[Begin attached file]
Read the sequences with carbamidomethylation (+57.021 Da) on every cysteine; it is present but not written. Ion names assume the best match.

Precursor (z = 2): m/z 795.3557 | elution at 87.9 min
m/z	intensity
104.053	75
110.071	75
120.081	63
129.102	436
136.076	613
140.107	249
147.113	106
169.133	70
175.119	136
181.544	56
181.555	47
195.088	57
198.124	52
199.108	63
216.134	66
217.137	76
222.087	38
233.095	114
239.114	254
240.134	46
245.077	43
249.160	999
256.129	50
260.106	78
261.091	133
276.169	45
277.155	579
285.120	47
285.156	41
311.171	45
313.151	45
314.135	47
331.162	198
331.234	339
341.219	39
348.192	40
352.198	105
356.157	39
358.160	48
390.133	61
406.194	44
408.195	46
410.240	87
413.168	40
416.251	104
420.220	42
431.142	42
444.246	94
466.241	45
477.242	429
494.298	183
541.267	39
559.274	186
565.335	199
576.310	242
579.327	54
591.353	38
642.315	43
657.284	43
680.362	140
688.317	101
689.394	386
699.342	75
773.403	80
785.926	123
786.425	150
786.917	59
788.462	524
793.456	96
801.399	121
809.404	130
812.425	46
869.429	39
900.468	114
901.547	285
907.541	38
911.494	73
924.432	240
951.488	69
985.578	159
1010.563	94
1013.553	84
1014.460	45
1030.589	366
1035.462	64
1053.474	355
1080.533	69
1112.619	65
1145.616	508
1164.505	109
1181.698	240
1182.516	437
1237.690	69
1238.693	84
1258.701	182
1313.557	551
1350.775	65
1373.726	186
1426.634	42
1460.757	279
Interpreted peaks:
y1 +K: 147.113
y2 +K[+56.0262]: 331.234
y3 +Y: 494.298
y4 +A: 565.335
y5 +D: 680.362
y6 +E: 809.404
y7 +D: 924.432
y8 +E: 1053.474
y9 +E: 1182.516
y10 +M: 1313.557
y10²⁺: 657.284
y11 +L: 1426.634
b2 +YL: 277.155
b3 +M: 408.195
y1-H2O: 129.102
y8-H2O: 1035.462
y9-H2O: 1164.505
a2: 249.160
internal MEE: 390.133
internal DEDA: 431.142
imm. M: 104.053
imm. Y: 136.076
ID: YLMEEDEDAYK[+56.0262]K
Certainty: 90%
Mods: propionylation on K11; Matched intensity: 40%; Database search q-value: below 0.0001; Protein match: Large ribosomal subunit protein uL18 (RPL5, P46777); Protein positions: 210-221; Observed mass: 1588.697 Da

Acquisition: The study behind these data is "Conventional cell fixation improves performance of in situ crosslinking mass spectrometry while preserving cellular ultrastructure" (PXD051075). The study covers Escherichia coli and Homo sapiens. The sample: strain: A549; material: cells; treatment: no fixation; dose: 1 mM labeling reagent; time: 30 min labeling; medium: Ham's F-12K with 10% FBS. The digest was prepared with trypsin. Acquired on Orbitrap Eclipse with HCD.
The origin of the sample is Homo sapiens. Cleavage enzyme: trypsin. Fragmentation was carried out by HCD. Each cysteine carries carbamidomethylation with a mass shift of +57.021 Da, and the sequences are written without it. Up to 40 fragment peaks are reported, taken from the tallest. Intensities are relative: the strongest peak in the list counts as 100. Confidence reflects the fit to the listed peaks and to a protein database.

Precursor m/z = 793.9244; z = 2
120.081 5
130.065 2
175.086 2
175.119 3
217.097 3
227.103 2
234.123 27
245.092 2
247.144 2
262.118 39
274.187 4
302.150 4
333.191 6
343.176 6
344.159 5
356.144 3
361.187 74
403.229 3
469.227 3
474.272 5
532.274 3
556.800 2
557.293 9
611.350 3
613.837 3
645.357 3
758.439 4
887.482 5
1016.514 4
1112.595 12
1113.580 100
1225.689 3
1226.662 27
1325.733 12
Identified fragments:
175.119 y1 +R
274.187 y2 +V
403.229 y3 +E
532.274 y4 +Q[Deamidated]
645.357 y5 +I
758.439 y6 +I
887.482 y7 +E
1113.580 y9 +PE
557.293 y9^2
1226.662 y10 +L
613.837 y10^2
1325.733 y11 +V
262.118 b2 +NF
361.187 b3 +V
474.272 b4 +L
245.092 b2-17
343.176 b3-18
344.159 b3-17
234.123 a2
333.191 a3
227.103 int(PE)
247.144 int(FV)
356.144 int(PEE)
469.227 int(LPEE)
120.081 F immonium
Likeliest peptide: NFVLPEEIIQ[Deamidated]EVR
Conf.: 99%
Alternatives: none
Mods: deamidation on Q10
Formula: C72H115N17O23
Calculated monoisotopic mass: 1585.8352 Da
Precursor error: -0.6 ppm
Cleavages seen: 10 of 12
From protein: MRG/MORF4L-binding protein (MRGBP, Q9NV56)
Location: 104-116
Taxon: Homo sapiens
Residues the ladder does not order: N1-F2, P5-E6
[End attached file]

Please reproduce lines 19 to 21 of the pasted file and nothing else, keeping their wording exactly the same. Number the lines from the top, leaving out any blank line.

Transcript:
217.137	76
222.087	38
233.095	114